Considered to be one of the most dangerous hikes in the world, the summit of Mount Washington is both a daring and rewarding feat. While the hike is just over eight miles round-trip (depending on which route a hiker chooses), it doesn't come without its challenges, many of which have claimed lives.

For over a century, Mount Washington has claimed the lives of more than 150 people. Standing at 6,288 feet, this mountain is definitely one that gives hikers that sensational feeling of wanderlust. Whether it was due to being unprepared, getting lost or stranded, or not anticipating the mountain's rapid weather changes, many don't realize the danger before they set on on their trek. For those planning to hike this summit, it's better to know what not to do before seeking the peak.


There Are Many Trails To The Top, Choose Wisely

As the tallest mountain in New England, it's not surprising to know that there are many different ways to reach the top. From the east, the trails, in order of popularity according to the Pinkham Notch Visitor Center are the Tuckerman Ravine, Tuckerman-Lion Head, Boott Spur, Huntington Ravine, Nelson Craig, and Great Gulf trails. These all include access trail info, free parking, the outfitter store, dining, and lodging.

From the west, the trail options are Ammonoosuc Ravine and the Jewell trails. Between the north and south, The Gulfside Trail and Crawford paths are the best options. These trails are the most popular and while there might be more, these are the most traveled. It's best to stick to well-known trails, lest a hike becomes more challenging than necessary. If you want to forgo the hike altogether, the Auto Road is also an option.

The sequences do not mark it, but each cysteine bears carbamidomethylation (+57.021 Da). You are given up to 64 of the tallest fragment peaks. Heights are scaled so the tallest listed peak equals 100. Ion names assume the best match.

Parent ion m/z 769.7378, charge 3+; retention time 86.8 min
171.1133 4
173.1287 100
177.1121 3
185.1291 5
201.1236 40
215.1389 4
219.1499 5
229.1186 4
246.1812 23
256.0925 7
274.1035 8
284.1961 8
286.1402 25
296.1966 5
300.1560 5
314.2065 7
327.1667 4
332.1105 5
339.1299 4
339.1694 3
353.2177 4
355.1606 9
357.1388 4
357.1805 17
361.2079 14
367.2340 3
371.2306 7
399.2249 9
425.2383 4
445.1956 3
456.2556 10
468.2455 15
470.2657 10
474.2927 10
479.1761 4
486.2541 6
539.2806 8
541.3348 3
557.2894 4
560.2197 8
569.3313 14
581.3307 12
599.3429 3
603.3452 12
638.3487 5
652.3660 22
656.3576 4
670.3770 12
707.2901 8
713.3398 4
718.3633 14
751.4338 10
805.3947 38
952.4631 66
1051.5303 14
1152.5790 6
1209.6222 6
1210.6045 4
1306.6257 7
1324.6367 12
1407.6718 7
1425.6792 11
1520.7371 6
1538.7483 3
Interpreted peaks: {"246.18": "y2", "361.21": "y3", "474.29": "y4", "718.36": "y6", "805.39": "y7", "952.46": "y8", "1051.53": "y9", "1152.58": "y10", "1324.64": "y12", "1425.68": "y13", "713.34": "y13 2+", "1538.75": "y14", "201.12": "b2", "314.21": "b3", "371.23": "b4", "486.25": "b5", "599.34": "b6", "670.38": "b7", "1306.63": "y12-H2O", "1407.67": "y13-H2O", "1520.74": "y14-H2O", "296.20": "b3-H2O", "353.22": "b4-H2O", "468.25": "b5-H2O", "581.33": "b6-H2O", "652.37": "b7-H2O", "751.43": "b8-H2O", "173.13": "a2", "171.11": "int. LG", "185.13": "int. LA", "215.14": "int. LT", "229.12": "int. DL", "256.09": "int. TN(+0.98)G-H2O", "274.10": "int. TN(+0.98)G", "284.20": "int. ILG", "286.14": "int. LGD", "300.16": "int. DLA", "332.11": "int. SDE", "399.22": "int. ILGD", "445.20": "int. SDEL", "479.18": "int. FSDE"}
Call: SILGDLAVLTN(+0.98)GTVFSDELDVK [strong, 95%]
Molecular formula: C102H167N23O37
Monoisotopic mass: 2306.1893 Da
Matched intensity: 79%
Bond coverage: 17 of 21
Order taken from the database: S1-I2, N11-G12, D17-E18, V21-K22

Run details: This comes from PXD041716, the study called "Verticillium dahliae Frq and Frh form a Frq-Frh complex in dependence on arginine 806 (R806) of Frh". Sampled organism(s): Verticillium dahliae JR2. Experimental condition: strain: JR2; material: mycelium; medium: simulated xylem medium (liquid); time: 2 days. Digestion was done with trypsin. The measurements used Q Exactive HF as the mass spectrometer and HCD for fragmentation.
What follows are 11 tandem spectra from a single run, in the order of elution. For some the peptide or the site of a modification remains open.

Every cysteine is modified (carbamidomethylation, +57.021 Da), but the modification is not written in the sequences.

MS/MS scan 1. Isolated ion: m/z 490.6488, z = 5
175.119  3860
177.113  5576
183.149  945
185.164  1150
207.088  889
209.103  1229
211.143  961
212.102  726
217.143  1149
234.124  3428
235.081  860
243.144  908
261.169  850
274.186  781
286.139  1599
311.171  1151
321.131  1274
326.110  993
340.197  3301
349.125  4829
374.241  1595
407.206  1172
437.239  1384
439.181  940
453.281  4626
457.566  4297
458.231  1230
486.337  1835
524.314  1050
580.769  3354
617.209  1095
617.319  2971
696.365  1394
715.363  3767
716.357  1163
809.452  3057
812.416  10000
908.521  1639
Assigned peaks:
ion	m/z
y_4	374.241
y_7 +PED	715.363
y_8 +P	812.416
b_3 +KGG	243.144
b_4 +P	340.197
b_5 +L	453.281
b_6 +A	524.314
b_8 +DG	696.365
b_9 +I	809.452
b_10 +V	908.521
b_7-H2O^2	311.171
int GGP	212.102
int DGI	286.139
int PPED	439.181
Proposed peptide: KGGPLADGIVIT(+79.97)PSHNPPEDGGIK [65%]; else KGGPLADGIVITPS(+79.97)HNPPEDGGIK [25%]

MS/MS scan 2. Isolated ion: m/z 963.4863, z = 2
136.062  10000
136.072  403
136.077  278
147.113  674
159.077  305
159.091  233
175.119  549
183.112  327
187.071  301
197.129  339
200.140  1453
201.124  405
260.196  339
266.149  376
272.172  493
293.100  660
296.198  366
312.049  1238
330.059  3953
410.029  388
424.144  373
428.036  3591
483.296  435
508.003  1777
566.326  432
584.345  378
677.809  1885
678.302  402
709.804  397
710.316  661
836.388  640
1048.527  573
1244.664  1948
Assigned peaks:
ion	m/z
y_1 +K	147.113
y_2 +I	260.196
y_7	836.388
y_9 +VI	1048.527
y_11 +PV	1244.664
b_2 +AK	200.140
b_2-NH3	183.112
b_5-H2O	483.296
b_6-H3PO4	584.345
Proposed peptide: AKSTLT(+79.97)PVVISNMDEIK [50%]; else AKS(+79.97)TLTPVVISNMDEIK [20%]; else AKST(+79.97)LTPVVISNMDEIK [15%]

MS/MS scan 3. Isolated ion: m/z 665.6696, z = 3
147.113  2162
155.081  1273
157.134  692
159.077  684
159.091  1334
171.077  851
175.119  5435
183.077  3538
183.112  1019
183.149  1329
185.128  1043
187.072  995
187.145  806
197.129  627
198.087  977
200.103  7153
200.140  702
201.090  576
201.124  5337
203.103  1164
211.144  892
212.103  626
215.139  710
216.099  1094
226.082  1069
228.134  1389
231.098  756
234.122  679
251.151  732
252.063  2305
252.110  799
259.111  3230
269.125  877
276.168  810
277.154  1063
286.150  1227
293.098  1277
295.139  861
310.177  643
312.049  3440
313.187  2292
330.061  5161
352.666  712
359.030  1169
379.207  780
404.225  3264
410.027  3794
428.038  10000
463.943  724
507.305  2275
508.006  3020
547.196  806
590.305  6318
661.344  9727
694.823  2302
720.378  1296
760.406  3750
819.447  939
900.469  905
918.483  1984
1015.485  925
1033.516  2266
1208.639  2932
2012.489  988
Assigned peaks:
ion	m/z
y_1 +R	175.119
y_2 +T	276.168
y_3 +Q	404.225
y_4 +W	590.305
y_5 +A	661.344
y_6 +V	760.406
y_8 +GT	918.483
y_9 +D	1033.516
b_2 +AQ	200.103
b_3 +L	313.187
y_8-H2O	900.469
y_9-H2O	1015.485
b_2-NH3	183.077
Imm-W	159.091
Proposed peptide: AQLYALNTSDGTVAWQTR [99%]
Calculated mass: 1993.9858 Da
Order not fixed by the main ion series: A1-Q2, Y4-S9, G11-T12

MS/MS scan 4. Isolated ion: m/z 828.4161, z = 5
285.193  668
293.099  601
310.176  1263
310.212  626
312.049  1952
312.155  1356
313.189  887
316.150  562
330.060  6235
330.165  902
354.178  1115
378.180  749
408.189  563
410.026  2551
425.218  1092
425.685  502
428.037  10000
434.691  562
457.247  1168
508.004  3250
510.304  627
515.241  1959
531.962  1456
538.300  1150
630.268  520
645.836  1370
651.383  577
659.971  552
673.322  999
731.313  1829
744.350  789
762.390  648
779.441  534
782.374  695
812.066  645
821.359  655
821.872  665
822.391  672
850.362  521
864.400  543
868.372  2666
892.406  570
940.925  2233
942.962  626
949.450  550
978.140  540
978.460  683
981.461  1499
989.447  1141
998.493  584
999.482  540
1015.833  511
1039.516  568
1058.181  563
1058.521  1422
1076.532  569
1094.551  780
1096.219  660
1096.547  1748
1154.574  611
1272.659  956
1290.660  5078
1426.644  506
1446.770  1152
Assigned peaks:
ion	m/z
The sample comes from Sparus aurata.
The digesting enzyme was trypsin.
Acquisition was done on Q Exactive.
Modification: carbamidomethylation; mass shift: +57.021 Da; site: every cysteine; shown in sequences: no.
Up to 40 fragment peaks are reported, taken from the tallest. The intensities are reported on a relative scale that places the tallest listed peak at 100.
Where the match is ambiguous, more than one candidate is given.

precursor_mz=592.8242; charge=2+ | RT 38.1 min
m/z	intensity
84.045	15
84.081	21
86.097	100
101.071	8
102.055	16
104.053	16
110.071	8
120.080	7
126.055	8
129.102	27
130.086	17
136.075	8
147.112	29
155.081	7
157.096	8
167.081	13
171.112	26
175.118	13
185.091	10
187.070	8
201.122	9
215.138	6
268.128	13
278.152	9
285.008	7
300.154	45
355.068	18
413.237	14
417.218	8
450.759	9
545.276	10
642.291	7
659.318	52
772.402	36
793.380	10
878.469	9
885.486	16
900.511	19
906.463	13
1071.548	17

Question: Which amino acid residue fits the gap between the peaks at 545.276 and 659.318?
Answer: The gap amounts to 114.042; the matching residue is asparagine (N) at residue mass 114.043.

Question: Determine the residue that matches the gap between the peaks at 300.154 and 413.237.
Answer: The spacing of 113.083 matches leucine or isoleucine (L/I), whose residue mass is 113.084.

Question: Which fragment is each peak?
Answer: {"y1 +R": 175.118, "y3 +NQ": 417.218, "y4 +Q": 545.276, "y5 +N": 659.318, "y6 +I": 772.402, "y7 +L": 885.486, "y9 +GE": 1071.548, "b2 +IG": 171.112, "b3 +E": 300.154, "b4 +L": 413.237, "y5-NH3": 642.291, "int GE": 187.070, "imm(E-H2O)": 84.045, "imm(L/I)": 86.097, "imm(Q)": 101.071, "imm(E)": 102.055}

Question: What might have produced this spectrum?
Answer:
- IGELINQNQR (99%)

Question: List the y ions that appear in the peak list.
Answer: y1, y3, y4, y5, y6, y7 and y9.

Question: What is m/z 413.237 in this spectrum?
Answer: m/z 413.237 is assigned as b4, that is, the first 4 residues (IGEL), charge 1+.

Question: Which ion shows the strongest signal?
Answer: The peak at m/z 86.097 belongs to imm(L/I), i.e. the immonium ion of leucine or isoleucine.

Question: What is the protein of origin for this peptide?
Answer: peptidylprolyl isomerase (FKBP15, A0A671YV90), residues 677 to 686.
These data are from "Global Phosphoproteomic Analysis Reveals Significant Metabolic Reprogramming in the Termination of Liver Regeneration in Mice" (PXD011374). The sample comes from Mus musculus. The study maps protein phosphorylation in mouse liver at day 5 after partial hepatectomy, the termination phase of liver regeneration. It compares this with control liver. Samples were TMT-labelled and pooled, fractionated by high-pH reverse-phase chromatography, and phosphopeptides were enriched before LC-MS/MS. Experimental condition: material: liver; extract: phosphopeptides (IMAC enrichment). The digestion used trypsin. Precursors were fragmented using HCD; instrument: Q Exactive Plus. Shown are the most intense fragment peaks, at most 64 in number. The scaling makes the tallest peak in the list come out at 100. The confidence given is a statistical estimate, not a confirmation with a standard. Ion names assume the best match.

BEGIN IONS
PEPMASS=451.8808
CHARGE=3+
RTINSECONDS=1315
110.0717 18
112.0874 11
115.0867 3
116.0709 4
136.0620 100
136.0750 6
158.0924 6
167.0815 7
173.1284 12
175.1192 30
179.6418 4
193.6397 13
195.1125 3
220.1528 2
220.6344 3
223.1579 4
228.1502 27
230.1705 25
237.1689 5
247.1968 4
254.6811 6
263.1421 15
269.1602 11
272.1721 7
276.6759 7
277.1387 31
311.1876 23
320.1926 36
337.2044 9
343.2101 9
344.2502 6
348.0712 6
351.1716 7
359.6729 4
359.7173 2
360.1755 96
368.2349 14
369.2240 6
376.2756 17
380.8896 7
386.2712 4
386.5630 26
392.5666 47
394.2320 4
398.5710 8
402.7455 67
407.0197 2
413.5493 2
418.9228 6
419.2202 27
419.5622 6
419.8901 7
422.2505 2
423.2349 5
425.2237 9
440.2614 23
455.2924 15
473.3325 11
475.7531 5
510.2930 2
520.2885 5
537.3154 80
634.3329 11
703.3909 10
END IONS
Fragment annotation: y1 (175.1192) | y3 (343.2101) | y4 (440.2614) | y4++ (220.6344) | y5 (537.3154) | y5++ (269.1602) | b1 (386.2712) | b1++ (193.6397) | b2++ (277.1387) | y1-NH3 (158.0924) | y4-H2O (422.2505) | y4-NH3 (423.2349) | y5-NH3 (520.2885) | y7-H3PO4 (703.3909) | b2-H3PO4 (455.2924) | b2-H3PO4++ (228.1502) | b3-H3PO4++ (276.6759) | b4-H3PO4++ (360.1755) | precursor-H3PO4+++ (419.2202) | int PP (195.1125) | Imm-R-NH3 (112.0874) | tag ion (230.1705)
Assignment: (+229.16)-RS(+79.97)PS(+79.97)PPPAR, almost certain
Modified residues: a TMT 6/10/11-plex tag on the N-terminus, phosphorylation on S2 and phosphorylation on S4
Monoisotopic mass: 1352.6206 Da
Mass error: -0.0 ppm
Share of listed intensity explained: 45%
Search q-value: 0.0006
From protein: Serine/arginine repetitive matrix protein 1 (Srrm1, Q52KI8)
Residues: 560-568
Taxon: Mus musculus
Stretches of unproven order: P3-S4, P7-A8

Review The Weather Forecast

This is a common mistake that's made when hiking Mount Washington. This mountain isn't considered dangerous for no reason. The highest wind speed ever recorded on the mountain was 231 MPH, which, obviously, can spell tragedy for a hiker standing on the summit.

Furthermore, the lowest windchill was recorded at -102 degrees, making temperatures unpredictable and unsteady. Since the summit sees hurricane-force winds roughly 110 days out of the year, checking the forecast or calling the visitor center is the easiest way to protect yourself and others.

Don't Count On The Hiker Shuttle To Bring You Back Down

While the hiker shuttle is a great option for coming down from the summit, it's often overcrowded and sold out quickly. The bus is first come, first serve, and since no reservations are taken, there's no guarantee a hiker will secure a spot on the bus - especially when hiking with a group.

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At Minimum, The Hike Will Take Eight Hours Or More

The shortest trail is just over four miles to the summit, plus another four on the way down. If you choose a longer trail with less steep terrain, the hike can easily be ten miles or a little more. This is something to prepare accordingly for, as it's the endurance and stamina that are often the biggest concern for hikers on Mount Washington. Pacing the hike and taking breaks to hydrate and eat when necessary are the key to a successful summit.

Related: 10 Things Everyone Forgets To Pack When Hiking

This Mountain Is, First And Foremost, Home To The World's Worst Weather

There are days when the summit will be completely immersed in cloud cover. There are also some summer days when it could feel like a cold autumn day, depending on the front that moved in overnight. Thunderstorms are also not unusual, and all of these things have been responsible for stranding hikers on the mountainside, some in need of rescue. This, combined with steep and unsteady terrain - much of it a challenging rock scramble - can quickly lead to a downhill battle, literally.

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